Garrigos-Simon, F. J., Lapiedra-Alcamí, R., and Barberá-Ribera, T. (2012). Social networks and Web 3.0: their impact on the management and marketing of organizations. Manage. Decis. 50, 1880–1890. doi: 10.1108/00251741211279657
Glomb, T. M., Bhave, D. P., Miner, A. G., and Wall, M. (2011). Doing good, feeling good: examining the role of organizational citizenship behaviors in changing mood. Pers. Psychol. 64, 191–223. doi: 10.1111/j.1744-6570.2010.01206.x
Heath, C. (1999). On the social psychology of agency relationships: lay theories of motivation overemphasize extrinsic incentives. Organ. Behav. Hum. Decis. Process. 78, 25–62. doi: 10.1006/obhd.1999.2826
Holbrook, M. (2006). “ROSEPEKICECIVECI versus CCV: The resource-operant, skill-exchanging, performance-experiencing, knowledge-informed, competence-enacting, co-producer involved, value-emerging, customer-interactive view of marketing versus the concept of customer value: ‘I can get it for you wholesale,’” in The Service Dominant Logic of Marketing; Dialog, Debate and Directions, eds R. F. Lusch and S. L. Vargo (Armonk, NY: M.E. Sharpe), 208–223.
Hollenbeck, C. R., and Zinkhan, G. M. (2010). Anti-brand communities, negotiation of brand meaning, and the learning process: the case of wal-mart. Consum. Mark. Cult. 13, 325–345. doi: 10.1080/10253861003787056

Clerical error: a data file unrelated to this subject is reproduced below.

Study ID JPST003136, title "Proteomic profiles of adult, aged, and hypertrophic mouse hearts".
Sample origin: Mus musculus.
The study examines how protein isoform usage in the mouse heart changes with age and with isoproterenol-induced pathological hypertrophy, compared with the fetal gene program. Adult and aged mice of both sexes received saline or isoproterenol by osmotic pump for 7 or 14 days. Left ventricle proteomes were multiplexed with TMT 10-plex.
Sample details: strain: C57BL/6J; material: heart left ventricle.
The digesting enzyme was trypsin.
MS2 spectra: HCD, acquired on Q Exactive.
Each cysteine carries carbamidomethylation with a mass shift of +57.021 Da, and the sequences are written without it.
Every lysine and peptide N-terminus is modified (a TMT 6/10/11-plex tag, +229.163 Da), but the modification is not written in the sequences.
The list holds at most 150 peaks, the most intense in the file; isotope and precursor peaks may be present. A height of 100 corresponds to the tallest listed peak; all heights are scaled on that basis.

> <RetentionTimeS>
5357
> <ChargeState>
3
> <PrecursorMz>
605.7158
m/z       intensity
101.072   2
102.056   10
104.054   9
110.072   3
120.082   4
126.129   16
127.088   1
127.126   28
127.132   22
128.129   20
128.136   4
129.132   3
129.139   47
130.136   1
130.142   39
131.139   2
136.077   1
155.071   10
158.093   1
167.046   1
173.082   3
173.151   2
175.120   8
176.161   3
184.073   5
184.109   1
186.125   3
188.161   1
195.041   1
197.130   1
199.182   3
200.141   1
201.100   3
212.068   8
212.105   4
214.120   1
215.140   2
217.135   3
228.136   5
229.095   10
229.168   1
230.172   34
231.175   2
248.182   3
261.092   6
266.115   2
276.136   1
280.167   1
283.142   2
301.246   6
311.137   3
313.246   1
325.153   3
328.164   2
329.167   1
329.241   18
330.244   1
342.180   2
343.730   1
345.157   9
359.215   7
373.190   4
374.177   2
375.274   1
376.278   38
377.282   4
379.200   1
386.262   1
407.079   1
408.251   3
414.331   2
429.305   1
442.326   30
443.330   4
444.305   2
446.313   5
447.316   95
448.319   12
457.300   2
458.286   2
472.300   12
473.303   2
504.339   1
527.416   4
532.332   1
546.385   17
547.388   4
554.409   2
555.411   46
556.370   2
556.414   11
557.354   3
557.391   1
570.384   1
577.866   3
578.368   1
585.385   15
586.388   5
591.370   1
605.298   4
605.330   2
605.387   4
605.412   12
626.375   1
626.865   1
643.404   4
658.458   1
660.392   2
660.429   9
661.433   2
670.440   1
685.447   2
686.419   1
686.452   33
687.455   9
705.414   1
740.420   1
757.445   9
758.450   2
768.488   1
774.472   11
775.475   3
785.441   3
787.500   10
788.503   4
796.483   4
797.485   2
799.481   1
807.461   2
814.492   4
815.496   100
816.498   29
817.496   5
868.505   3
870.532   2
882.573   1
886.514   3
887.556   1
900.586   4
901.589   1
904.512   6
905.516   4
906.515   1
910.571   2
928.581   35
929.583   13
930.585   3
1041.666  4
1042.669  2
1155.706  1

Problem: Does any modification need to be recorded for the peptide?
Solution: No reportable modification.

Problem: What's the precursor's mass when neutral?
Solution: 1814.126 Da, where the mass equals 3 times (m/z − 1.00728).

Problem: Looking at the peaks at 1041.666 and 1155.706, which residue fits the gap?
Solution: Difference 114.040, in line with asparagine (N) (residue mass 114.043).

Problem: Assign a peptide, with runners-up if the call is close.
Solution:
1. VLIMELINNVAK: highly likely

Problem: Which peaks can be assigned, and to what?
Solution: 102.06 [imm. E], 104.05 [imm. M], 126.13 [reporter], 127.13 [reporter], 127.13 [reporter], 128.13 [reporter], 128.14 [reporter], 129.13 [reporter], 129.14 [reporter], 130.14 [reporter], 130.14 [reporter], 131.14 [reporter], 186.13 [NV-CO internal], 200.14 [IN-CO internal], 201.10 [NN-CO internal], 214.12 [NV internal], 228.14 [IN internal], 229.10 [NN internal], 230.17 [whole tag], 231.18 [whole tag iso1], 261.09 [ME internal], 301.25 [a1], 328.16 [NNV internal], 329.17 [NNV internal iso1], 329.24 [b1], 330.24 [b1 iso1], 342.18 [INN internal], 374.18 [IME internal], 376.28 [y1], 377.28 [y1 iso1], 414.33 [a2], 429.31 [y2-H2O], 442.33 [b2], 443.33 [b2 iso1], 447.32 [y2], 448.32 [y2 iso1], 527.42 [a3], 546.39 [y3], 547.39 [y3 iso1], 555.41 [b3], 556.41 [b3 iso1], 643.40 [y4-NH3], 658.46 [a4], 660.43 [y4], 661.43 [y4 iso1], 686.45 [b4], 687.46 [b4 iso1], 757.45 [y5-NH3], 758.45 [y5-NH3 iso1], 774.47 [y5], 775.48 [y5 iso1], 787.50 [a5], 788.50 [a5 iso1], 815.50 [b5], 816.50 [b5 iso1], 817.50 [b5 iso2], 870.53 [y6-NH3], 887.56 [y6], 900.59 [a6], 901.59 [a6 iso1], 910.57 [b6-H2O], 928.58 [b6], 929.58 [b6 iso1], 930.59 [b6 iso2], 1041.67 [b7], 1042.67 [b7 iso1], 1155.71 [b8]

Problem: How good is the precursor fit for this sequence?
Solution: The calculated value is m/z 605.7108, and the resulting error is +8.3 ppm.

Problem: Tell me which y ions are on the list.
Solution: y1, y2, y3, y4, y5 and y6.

Jaworski, B., and Kohli, A. K. (2006). “Co-creating the voice of the customer,” in The Service-Dominant Logic of Marketing: Dialog, Debate and Directions, eds R. F. Lusch and S. L. Vargo (New York, NY: M. E Sharpe), 109–117.
Kalaignanam, K., and Varadarajan, R. (2006). “Customers as co-producers: implications for marketing strategy effectiveness and marketing operations efficiency,” in The Service-Dominant Logic of Marketing. Dialog, Debate, and Directions, eds R. F. Lusch and S. L. Vargo (New York, NY: M. E Sharpe), 166–180.
Kirca, A., Jayachandran, S., and Bearden, W. (2005). Market orientation: a meta-analytic review and assessment of its antecedents and impact on performance. J. Mark. 69, 24–41. doi: 10.1509/jmkg.184.108.40.206761
Lam, S. Y., Shankar, V., Erramilli, M. K., and Murthy, B. (2004). Customer value, satisfaction, loyalty, and switching costs: an illustration from a business-to-business service context. J. Acad. Mark. Sci. 32, 293–311. doi: 10.1177/0092070304263330
Linuesa-Langreo, J., Elche-Hortelano, D., and Ruiz-Palomino, P. (2015). “Servant leadership and group social capital to gain effectiveness in workplace relationships: a case study in the hospitality industry,” in Organizational Culture: Leadership Strategies, Outcomes and Effectiveness, ed C. P. Füller (New York, NY: Nova Science Publishers), 137–154.